By Emily J Weitz
Don’t make the mistake of calling Michael S. Gaines, ISA Board Certified Master Arborist, a “tree guy.” Even though the Lorax was one of his favorite childhood books and he spent most of his youth swinging from branches, even though his business focuses on maintaining the health of trees on the East End, he is not a “tree guy.”
This is due mainly to the fact that the general public thinks of tree guys as the catch-all workers who will do everything from installing irrigation to mowing lawns, and trees are just a part of the business. And that used to be the case for Gaines, who had a full-service nursery for years before he decided to pursue his education in arboriculture, to devote himself wholeheartedly to the trees.
Gaines and his company, CW Arborists, are not interested in the many tasks that come along with being a “tree guy.”
“Arboriculture,” he explains, “is a profession dedicated to the trees. Not to a business, not to a type of business, not to what we can make off of trees, but to trees.”
The way he speaks of his work is with the passion and attention of a good doctor to his/her patients.
This devotion to the trees themselves means Gaines’s job looks different every day, and he uses his pruning shears a lot more frequently than he uses his chainsaw.
“One day I may be removing a 300-year old oak,” he says, “and the next I’ll be caring for a two-year-old pine tree. One day we’re discussing water issues, and the next moment we’re talking about the amount of sunlight a tree is getting. It’s all about understanding the tree in its surroundings.”
And it’s all about the long term. Every time Gaines touches a tree, he is thinking about how that is going to change the growth of this tree.
“I’m still afraid to prune a limb off a tree,” he says. “I really think it out. [I ask] ‘What is the chain of events I am about to create? How is the tree going to respond to this cut? What is the most likely outcome?’ The goal is to understand why we are touching this tree.”
This doesn’t mean that Gaines isn’t the man to call in the case of branches obstructing the light to your pool. It’s just that he isn’t going to immediately take a chainsaw to those branches. He’ll assess the whole picture of the property. Maybe in that situation, the best thing to do is take that tree down completely and plant something more conducive to the space. Maybe the solution is to get a heater for your pool. Maybe it’s to do some pruning. Gaines says you have to ask what the true source of the problem is.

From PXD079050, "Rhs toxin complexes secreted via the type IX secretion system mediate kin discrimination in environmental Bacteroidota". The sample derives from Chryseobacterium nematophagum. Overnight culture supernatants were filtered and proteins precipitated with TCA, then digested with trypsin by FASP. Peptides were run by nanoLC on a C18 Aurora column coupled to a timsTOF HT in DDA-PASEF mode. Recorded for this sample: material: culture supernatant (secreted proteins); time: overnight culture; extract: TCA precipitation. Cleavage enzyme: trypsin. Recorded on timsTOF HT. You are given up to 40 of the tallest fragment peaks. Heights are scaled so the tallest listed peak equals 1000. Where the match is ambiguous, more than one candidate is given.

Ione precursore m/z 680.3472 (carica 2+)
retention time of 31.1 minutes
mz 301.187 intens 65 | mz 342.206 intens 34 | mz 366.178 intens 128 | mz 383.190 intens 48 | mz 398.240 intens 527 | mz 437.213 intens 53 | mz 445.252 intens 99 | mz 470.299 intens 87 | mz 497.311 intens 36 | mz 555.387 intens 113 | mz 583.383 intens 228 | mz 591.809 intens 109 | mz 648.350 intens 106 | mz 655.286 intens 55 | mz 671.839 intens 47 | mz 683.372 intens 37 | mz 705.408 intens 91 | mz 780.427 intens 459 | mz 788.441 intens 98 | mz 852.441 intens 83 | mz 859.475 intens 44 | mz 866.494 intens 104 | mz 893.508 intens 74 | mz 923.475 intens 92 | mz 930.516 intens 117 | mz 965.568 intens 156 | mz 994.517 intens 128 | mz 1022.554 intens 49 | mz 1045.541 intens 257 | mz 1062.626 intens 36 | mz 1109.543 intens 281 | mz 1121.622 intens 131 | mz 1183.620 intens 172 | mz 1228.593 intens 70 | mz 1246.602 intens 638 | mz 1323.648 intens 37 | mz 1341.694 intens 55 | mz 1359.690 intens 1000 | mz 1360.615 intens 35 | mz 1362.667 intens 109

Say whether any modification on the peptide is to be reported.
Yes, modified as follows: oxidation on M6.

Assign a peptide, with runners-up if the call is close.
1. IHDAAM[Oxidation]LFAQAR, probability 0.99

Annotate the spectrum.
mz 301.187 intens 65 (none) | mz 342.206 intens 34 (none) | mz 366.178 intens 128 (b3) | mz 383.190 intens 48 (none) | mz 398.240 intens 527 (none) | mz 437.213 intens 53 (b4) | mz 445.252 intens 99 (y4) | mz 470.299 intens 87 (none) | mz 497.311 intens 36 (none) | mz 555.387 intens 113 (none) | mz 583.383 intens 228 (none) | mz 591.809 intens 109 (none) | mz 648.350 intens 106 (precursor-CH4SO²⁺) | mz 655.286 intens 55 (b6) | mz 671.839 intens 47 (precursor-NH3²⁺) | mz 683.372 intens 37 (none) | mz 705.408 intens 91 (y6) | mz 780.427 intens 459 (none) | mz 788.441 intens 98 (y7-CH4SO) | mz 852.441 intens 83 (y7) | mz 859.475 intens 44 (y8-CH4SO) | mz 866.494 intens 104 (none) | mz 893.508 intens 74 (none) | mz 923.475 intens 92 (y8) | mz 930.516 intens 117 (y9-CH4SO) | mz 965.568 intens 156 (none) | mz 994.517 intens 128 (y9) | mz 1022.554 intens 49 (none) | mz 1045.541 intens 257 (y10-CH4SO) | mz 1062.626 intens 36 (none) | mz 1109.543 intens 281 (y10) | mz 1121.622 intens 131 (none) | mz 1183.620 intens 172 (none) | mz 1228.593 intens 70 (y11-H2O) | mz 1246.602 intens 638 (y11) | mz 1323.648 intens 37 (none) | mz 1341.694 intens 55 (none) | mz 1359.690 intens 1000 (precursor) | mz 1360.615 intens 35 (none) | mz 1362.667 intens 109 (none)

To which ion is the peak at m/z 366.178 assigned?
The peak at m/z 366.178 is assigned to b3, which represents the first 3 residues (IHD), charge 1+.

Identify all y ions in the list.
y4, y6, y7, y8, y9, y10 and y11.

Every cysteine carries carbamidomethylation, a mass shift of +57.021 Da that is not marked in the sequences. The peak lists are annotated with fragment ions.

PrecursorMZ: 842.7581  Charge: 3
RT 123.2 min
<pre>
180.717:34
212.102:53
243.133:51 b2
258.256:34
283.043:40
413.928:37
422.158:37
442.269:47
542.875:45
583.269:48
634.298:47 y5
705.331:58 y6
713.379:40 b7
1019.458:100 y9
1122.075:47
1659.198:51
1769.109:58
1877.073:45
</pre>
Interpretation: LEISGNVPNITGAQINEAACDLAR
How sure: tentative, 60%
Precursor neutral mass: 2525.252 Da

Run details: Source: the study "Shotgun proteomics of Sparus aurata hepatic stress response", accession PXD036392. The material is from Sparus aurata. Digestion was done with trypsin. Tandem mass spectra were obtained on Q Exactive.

“Is the tree a structural problem?” he asks. “Is it a potential failure? Does it have a disease? Is it in a state of decline? There’s no one solve. It could be as simple as shutting the irrigation off or as extensive as monitoring pest control and monitoring fungus.”
Regardless of the solution, Gaines is in the business of solving problems with the best interest of the individual tree, the surrounding trees, and the greater canopy of the East End at heart.
It’s a large lens to look through, considering the whole ecosystem every time he touches a branch on a tree. But Gaines believes it’s imperative to the survival of our urban forest.
“I’m looking at how this tree relates to others. I’m looking at nutrients, water, shade, sun, the heat bouncing off buildings… It’s never as simple as, ‘Oh there’s a tree in a courtyard.’ How is this involved in our urban forest? They have impacts locally and regionally.”
Gaines’s concern with consciousness when it comes to caring for trees extends to the people who work with them as well. After the hurricane a couple of weeks ago, he went to purchase a chainsaw. He couldn’t believe that they were all sold out, and he went to see if there happened to be any safety kits left.
The man behind the counter chuckled as he said, “Do we have any left? We haven’t sold a single one!”
Gaines was alarmed to think of how many people were using chainsaws without safety gear, and it prompted him to organize the upcoming chainsaw workshop, which takes place Thursday, September 15. After a short Powerpoint, Gaines plans to let people handle a chainsaw and discuss scenarios and ways to be safe.
While he wants people to be safe when using chainsaws and other equipment, Gaines also emphasizes that “the majority of our pruning is done with a handsaw. The longer I spend in this business, the less I think chainsaws belong in trees… We focus on structure of trees and sustainability, not altering of trees.” He eyes an old oak looming in the distance, with a black patch creeping up the side of its trunk.
“Those wounds are fatal to this tree,” he says sadly. “They maimed it to get better light… Had an arborist been consulted, that problem wouldn’t be here. It’s more about sustainability. We’re making decisions for trees that you and I aren’t going to see. There’s some humble truth to that.”